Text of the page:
ARMED with only a single thread of cotton beautician Chaitali Dharia can create the perfect arched eyebrow. For those who have never succumbed to this unusual beauty treatment it's hard to believe that it can whip out even the most stubborn of hairs and leave you looking smooth and hair-free.
The 24-year-old trained in India for a year and has since perfected the art over the past five years.
Threading involves making a loop with a 100% cotton thread and twirling it a couple of times before lifting it from the follicle.
Chaitali says: "It took me a year of training to know how to do threading and I then had to pass a beauty exam.
"The first six months taught me how to remove the hair and the other six months I discovered how to remove hair depending on a person's face shape.
"I have then spent years using the technique.
"If you have round face I would remove it differently to if you had a long face, which requires a nice arch.
"Threading eyebrows really depends on the individual and what type of face you have."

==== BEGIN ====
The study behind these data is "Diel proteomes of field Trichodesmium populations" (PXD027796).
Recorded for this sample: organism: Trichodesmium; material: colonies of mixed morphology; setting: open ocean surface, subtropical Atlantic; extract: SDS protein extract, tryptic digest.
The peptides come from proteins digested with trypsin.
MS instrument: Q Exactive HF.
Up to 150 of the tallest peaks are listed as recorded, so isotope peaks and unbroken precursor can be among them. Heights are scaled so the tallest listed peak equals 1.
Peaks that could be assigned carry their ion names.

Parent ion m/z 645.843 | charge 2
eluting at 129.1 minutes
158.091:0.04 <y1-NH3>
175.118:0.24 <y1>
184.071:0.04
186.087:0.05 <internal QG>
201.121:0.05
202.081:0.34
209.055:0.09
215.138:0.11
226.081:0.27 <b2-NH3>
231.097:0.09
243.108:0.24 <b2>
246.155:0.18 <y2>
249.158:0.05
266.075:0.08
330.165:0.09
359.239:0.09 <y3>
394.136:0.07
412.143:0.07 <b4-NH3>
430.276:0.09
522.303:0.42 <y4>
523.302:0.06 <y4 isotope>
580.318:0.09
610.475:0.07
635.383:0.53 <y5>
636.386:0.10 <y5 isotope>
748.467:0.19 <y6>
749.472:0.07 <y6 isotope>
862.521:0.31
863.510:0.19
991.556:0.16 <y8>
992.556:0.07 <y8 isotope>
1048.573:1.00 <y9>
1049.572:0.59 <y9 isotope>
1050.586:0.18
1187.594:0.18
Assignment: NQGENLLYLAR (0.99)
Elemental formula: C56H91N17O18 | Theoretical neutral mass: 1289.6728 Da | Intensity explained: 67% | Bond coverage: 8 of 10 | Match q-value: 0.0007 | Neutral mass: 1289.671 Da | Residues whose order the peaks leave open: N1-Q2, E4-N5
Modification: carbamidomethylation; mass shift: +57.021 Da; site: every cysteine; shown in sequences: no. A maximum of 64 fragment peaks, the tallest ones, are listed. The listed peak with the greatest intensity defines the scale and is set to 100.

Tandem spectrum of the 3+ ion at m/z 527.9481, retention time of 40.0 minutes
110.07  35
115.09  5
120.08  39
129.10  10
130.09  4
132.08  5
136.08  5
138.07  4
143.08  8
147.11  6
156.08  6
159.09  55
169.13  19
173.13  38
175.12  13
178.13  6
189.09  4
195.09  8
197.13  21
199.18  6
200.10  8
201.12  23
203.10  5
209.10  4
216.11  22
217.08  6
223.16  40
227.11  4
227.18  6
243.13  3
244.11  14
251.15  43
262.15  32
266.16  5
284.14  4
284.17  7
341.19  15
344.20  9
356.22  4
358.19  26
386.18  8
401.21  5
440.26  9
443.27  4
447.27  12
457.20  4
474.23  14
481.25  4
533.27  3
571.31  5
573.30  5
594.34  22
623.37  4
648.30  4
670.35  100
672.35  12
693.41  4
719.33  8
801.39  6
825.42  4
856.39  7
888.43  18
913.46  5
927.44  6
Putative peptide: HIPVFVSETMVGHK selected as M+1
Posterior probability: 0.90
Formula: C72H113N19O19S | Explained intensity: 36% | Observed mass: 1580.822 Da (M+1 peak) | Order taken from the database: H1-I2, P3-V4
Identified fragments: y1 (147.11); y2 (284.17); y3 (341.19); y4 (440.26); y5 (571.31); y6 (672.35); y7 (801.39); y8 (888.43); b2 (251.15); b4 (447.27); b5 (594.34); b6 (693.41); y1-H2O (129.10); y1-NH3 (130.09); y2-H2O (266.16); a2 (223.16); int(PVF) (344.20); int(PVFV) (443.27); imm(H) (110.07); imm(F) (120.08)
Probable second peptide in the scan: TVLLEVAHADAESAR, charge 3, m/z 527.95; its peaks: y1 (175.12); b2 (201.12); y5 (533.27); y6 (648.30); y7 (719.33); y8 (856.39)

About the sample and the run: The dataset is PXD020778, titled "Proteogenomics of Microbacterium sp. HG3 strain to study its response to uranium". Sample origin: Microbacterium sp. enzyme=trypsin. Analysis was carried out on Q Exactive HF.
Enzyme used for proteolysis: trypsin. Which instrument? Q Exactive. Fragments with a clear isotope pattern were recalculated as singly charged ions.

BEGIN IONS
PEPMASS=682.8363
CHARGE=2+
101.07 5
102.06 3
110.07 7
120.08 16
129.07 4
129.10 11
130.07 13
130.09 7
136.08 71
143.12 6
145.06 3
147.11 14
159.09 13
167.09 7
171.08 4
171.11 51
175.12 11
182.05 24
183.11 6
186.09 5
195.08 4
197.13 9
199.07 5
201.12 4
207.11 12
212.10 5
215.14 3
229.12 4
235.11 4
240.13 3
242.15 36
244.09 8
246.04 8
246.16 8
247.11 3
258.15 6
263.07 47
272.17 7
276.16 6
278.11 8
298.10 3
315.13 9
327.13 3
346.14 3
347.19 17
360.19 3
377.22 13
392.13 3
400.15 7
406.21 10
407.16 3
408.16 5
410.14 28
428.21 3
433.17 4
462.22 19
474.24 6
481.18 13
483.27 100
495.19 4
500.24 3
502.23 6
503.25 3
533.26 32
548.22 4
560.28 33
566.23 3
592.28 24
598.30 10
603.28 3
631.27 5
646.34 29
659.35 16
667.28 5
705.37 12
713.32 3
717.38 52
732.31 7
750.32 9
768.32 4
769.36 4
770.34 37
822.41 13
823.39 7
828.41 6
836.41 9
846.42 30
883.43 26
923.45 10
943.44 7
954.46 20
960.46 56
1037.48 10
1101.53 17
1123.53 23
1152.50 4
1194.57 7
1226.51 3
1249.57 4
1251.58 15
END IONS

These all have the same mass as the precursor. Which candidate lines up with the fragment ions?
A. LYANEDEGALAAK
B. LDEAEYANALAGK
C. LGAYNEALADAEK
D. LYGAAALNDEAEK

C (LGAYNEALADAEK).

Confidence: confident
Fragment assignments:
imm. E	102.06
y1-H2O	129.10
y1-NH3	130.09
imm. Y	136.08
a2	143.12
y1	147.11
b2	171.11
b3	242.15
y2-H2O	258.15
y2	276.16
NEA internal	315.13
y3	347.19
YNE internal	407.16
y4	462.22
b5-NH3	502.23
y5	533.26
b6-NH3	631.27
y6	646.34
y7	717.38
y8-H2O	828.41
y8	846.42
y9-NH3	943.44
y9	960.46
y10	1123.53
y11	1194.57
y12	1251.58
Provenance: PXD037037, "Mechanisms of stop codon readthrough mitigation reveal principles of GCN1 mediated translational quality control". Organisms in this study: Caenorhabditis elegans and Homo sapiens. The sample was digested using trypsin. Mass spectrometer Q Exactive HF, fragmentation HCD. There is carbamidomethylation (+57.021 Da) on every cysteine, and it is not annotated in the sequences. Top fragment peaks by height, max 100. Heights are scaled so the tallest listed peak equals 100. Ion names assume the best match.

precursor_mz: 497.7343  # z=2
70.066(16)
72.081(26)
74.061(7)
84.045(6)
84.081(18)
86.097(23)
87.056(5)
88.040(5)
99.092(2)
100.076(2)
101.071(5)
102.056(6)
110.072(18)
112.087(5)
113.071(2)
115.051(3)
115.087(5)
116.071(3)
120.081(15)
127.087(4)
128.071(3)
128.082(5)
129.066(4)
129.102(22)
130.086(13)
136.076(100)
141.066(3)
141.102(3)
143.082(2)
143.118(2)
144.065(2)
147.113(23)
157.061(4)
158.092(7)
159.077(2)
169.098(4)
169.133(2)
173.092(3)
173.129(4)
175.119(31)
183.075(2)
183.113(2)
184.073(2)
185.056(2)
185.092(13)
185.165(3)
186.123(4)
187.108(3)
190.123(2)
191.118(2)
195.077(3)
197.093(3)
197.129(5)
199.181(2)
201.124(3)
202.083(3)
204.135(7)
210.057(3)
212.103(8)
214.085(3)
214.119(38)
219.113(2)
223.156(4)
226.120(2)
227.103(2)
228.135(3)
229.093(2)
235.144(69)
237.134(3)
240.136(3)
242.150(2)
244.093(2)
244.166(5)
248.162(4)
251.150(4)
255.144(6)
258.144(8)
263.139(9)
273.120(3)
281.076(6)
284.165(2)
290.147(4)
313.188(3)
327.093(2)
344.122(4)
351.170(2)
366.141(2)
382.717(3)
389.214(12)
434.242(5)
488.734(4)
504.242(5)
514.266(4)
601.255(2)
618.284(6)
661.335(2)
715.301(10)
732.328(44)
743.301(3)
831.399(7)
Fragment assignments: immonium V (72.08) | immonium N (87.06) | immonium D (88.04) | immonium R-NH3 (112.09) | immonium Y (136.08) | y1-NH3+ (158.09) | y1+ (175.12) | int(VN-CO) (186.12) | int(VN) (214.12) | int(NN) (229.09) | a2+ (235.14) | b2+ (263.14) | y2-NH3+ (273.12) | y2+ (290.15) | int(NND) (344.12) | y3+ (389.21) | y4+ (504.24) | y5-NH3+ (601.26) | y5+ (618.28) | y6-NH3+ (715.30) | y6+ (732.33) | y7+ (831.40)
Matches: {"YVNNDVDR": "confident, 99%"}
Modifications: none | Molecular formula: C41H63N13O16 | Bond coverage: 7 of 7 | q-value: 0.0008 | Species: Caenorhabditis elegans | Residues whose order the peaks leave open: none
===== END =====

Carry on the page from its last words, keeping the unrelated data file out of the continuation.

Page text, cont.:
The ancient skill of threading dates back centuries but its exact origin is unknown. Many claim it started in the Middle East while others believe it originated in India or China.
A length of cotton is used to catch and pull out facial hairs and to shape the brows into a perfect, natural arch.
It is more effective than tweezing and is widely used by celebrities both here and in the United States, where its popularity has grown over recent years.
Until recently, eyebrow threading in this country was largely confined to London but the trend is now proving popular in the North East.
Threading can be used on the whole face including upper lip, eyebrows, chin, sideburn and cheeks.
Eyebrow threading itself originated in India where it is the only way women shape their brows and over the past few years it has also become popular in the UK with many salons now offering the treatment.
Chaitali works at a new beauty salon which was recently opened in Collectables on Northumberland Street, Newcastle, called Beauty@Collectables.
She says: " It is very popular in India - nobody waxes in India - but now it is one of our most popular treatments here.
"The main difference from waxing is that it does not give you wrinkles.
"When you wax you are ripping the skin off. Threading is not going to do that.
"It is never going to hurt the skin. "It also lasts about four to six weeks but it depends on each person. The other day I had a lady who said she waited 10 weeks before she needed her eyebrows doing again.
"It was amazing. …